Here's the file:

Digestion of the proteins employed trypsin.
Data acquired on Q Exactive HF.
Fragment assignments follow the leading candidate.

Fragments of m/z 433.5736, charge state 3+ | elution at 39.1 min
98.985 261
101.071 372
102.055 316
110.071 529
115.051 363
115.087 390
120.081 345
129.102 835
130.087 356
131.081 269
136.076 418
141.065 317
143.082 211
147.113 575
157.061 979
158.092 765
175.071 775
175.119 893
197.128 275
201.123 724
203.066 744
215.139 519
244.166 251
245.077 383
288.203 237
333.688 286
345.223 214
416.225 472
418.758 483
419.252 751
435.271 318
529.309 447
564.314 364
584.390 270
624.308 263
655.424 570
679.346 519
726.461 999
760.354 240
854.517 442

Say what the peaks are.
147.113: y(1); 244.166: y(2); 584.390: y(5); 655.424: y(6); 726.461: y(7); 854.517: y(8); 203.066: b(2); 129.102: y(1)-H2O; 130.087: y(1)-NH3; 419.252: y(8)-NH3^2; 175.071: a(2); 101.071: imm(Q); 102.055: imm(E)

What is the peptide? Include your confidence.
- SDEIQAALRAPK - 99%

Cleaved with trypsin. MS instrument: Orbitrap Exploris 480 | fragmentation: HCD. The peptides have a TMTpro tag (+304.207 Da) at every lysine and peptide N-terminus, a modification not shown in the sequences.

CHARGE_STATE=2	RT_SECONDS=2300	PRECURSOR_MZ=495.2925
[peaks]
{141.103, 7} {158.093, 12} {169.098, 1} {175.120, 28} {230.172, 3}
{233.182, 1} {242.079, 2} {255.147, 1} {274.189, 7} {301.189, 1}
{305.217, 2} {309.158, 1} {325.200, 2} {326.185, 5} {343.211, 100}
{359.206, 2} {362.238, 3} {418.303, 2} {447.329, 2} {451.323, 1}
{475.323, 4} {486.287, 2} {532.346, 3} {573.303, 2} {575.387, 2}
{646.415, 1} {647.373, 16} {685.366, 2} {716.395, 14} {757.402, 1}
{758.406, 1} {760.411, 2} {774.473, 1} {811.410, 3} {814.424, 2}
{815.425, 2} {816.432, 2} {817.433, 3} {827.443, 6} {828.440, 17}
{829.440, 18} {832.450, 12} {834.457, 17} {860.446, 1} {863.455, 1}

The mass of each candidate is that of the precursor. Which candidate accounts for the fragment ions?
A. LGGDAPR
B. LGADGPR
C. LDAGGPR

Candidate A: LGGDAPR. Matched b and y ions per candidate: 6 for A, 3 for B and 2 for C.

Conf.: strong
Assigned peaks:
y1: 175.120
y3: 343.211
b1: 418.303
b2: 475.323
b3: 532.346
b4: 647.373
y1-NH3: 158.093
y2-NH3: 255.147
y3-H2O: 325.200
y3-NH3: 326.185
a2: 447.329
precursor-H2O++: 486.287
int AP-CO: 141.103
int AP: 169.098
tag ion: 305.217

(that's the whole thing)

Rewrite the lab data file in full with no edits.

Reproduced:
Digestion of the proteins employed trypsin.
Data acquired on Q Exactive HF.
Fragment assignments follow the leading candidate.

Fragments of m/z 433.5736, charge state 3+ | elution at 39.1 min
98.985 261
101.071 372
102.055 316
110.071 529
115.051 363
115.087 390
120.081 345
129.102 835
130.087 356
131.081 269
136.076 418
141.065 317
143.082 211
147.113 575
157.061 979
158.092 765
175.071 775
175.119 893
197.128 275
201.123 724
203.066 744
215.139 519
244.166 251
245.077 383
288.203 237
333.688 286
345.223 214
416.225 472
418.758 483
419.252 751
435.271 318
529.309 447
564.314 364
584.390 270
624.308 263
655.424 570
679.346 519
726.461 999
760.354 240
854.517 442

Say what the peaks are.
147.113: y(1); 244.166: y(2); 584.390: y(5); 655.424: y(6); 726.461: y(7); 854.517: y(8); 203.066: b(2); 129.102: y(1)-H2O; 130.087: y(1)-NH3; 419.252: y(8)-NH3^2; 175.071: a(2); 101.071: imm(Q); 102.055: imm(E)

What is the peptide? Include your confidence.
- SDEIQAALRAPK - 99%

Cleaved with trypsin. MS instrument: Orbitrap Exploris 480 | fragmentation: HCD. The peptides have a TMTpro tag (+304.207 Da) at every lysine and peptide N-terminus, a modification not shown in the sequences.

CHARGE_STATE=2	RT_SECONDS=2300	PRECURSOR_MZ=495.2925
[peaks]
{141.103, 7} {158.093, 12} {169.098, 1} {175.120, 28} {230.172, 3}
{233.182, 1} {242.079, 2} {255.147, 1} {274.189, 7} {301.189, 1}
{305.217, 2} {309.158, 1} {325.200, 2} {326.185, 5} {343.211, 100}
{359.206, 2} {362.238, 3} {418.303, 2} {447.329, 2} {451.323, 1}
{475.323, 4} {486.287, 2} {532.346, 3} {573.303, 2} {575.387, 2}
{646.415, 1} {647.373, 16} {685.366, 2} {716.395, 14} {757.402, 1}
{758.406, 1} {760.411, 2} {774.473, 1} {811.410, 3} {814.424, 2}
{815.425, 2} {816.432, 2} {817.433, 3} {827.443, 6} {828.440, 17}
{829.440, 18} {832.450, 12} {834.457, 17} {860.446, 1} {863.455, 1}

The mass of each candidate is that of the precursor. Which candidate accounts for the fragment ions?
A. LGGDAPR
B. LGADGPR
C. LDAGGPR

Candidate A: LGGDAPR. Matched b and y ions per candidate: 6 for A, 3 for B and 2 for C.

Conf.: strong
Assigned peaks:
y1: 175.120
y3: 343.211
b1: 418.303
b2: 475.323
b3: 532.346
b4: 647.373
y1-NH3: 158.093
y2-NH3: 255.147
y3-H2O: 325.200
y3-NH3: 326.185
a2: 447.329
precursor-H2O++: 486.287
int AP-CO: 141.103
int AP: 169.098
tag ion: 305.217